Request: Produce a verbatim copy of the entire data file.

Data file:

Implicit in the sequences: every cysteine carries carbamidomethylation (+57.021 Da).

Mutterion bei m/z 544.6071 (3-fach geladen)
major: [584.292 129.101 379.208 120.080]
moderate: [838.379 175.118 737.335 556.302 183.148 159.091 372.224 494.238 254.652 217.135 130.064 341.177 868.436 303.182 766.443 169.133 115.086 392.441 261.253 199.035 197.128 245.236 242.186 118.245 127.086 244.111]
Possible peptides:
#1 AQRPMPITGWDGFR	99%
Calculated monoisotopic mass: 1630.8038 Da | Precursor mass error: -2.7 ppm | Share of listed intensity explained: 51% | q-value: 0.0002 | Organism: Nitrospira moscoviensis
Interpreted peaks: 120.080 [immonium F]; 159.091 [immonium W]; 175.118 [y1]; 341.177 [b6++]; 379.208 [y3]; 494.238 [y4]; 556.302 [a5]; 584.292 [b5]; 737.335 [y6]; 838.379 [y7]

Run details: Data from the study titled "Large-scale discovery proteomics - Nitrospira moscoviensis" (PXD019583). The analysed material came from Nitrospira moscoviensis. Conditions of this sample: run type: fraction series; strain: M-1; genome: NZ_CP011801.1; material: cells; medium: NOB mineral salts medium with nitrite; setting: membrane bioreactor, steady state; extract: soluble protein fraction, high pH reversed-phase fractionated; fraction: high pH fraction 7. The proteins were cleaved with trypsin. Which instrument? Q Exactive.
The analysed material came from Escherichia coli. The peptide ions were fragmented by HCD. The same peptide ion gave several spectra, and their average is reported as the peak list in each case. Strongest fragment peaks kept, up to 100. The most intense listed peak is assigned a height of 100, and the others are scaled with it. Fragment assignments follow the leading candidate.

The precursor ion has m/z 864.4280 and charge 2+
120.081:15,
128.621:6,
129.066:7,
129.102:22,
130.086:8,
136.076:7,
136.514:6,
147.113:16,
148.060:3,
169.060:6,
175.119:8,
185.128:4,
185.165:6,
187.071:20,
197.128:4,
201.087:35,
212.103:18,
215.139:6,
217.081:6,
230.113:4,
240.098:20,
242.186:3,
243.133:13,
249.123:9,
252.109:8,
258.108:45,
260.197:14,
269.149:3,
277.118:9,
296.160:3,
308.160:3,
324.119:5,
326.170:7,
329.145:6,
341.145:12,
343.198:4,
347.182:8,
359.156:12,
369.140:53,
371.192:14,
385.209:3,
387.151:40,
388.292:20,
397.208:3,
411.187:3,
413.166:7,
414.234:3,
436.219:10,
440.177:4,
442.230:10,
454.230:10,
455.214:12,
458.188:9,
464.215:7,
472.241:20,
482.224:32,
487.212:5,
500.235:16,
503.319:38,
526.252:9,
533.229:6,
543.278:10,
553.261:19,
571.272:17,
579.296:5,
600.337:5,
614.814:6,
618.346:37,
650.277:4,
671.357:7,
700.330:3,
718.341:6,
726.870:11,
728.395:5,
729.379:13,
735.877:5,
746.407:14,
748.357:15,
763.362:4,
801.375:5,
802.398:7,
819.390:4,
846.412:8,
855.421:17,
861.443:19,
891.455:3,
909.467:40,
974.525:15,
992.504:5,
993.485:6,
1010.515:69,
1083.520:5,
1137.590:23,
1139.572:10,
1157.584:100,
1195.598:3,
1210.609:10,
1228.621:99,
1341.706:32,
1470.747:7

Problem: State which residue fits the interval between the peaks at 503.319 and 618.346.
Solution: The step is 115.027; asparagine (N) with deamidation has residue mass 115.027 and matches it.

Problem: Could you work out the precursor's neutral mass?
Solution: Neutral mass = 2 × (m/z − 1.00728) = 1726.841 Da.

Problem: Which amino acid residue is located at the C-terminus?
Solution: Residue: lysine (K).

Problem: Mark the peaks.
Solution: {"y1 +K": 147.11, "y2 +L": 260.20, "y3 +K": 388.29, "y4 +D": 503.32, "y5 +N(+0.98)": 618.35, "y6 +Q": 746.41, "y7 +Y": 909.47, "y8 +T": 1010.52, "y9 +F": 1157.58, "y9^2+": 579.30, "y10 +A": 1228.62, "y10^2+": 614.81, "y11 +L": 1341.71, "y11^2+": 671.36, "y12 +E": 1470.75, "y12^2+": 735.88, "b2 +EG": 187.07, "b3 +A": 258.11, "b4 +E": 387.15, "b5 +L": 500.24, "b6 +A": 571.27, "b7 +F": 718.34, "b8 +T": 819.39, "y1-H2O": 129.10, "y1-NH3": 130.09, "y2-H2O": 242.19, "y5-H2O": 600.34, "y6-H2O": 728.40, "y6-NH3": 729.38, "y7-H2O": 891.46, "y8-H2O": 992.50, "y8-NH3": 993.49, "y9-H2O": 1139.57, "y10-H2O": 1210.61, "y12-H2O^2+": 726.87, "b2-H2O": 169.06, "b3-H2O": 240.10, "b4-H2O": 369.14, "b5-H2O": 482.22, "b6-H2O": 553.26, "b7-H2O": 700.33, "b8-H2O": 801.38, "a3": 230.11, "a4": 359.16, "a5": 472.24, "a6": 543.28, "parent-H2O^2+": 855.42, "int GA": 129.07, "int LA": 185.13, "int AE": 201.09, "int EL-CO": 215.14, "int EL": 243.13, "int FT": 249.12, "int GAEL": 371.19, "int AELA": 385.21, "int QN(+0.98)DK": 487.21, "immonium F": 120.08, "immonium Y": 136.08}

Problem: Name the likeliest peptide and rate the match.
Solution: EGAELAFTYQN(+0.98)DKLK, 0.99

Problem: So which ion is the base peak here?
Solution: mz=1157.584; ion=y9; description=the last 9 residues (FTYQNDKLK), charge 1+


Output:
Implicit in the sequences: every cysteine carries carbamidomethylation (+57.021 Da).

Mutterion bei m/z 544.6071 (3-fach geladen)
major: [584.292 129.101 379.208 120.080]
moderate: [838.379 175.118 737.335 556.302 183.148 159.091 372.224 494.238 254.652 217.135 130.064 341.177 868.436 303.182 766.443 169.133 115.086 392.441 261.253 199.035 197.128 245.236 242.186 118.245 127.086 244.111]
Possible peptides:
#1 AQRPMPITGWDGFR	99%
Calculated monoisotopic mass: 1630.8038 Da | Precursor mass error: -2.7 ppm | Share of listed intensity explained: 51% | q-value: 0.0002 | Organism: Nitrospira moscoviensis
Interpreted peaks: 120.080 [immonium F]; 159.091 [immonium W]; 175.118 [y1]; 341.177 [b6++]; 379.208 [y3]; 494.238 [y4]; 556.302 [a5]; 584.292 [b5]; 737.335 [y6]; 838.379 [y7]

Run details: Data from the study titled "Large-scale discovery proteomics - Nitrospira moscoviensis" (PXD019583). The analysed material came from Nitrospira moscoviensis. Conditions of this sample: run type: fraction series; strain: M-1; genome: NZ_CP011801.1; material: cells; medium: NOB mineral salts medium with nitrite; setting: membrane bioreactor, steady state; extract: soluble protein fraction, high pH reversed-phase fractionated; fraction: high pH fraction 7. The proteins were cleaved with trypsin. Which instrument? Q Exactive.
The analysed material came from Escherichia coli. The peptide ions were fragmented by HCD. The same peptide ion gave several spectra, and their average is reported as the peak list in each case. Strongest fragment peaks kept, up to 100. The most intense listed peak is assigned a height of 100, and the others are scaled with it. Fragment assignments follow the leading candidate.

The precursor ion has m/z 864.4280 and charge 2+
120.081:15,
128.621:6,
129.066:7,
129.102:22,
130.086:8,
136.076:7,
136.514:6,
147.113:16,
148.060:3,
169.060:6,
175.119:8,
185.128:4,
185.165:6,
187.071:20,
197.128:4,
201.087:35,
212.103:18,
215.139:6,
217.081:6,
230.113:4,
240.098:20,
242.186:3,
243.133:13,
249.123:9,
252.109:8,
258.108:45,
260.197:14,
269.149:3,
277.118:9,
296.160:3,
308.160:3,
324.119:5,
326.170:7,
329.145:6,
341.145:12,
343.198:4,
347.182:8,
359.156:12,
369.140:53,
371.192:14,
385.209:3,
387.151:40,
388.292:20,
397.208:3,
411.187:3,
413.166:7,
414.234:3,
436.219:10,
440.177:4,
442.230:10,
454.230:10,
455.214:12,
458.188:9,
464.215:7,
472.241:20,
482.224:32,
487.212:5,
500.235:16,
503.319:38,
526.252:9,
533.229:6,
543.278:10,
553.261:19,
571.272:17,
579.296:5,
600.337:5,
614.814:6,
618.346:37,
650.277:4,
671.357:7,
700.330:3,
718.341:6,
726.870:11,
728.395:5,
729.379:13,
735.877:5,
746.407:14,
748.357:15,
763.362:4,
801.375:5,
802.398:7,
819.390:4,
846.412:8,
855.421:17,
861.443:19,
891.455:3,
909.467:40,
974.525:15,
992.504:5,
993.485:6,
1010.515:69,
1083.520:5,
1137.590:23,
1139.572:10,
1157.584:100,
1195.598:3,
1210.609:10,
1228.621:99,
1341.706:32,
1470.747:7

Problem: State which residue fits the interval between the peaks at 503.319 and 618.346.
Solution: The step is 115.027; asparagine (N) with deamidation has residue mass 115.027 and matches it.

Problem: Could you work out the precursor's neutral mass?
Solution: Neutral mass = 2 × (m/z − 1.00728) = 1726.841 Da.

Problem: Which amino acid residue is located at the C-terminus?
Solution: Residue: lysine (K).

Problem: Mark the peaks.
Solution: {"y1 +K": 147.11, "y2 +L": 260.20, "y3 +K": 388.29, "y4 +D": 503.32, "y5 +N(+0.98)": 618.35, "y6 +Q": 746.41, "y7 +Y": 909.47, "y8 +T": 1010.52, "y9 +F": 1157.58, "y9^2+": 579.30, "y10 +A": 1228.62, "y10^2+": 614.81, "y11 +L": 1341.71, "y11^2+": 671.36, "y12 +E": 1470.75, "y12^2+": 735.88, "b2 +EG": 187.07, "b3 +A": 258.11, "b4 +E": 387.15, "b5 +L": 500.24, "b6 +A": 571.27, "b7 +F": 718.34, "b8 +T": 819.39, "y1-H2O": 129.10, "y1-NH3": 130.09, "y2-H2O": 242.19, "y5-H2O": 600.34, "y6-H2O": 728.40, "y6-NH3": 729.38, "y7-H2O": 891.46, "y8-H2O": 992.50, "y8-NH3": 993.49, "y9-H2O": 1139.57, "y10-H2O": 1210.61, "y12-H2O^2+": 726.87, "b2-H2O": 169.06, "b3-H2O": 240.10, "b4-H2O": 369.14, "b5-H2O": 482.22, "b6-H2O": 553.26, "b7-H2O": 700.33, "b8-H2O": 801.38, "a3": 230.11, "a4": 359.16, "a5": 472.24, "a6": 543.28, "parent-H2O^2+": 855.42, "int GA": 129.07, "int LA": 185.13, "int AE": 201.09, "int EL-CO": 215.14, "int EL": 243.13, "int FT": 249.12, "int GAEL": 371.19, "int AELA": 385.21, "int QN(+0.98)DK": 487.21, "immonium F": 120.08, "immonium Y": 136.08}

Problem: Name the likeliest peptide and rate the match.
Solution: EGAELAFTYQN(+0.98)DKLK, 0.99

Problem: So which ion is the base peak here?
Solution: mz=1157.584; ion=y9; description=the last 9 residues (FTYQNDKLK), charge 1+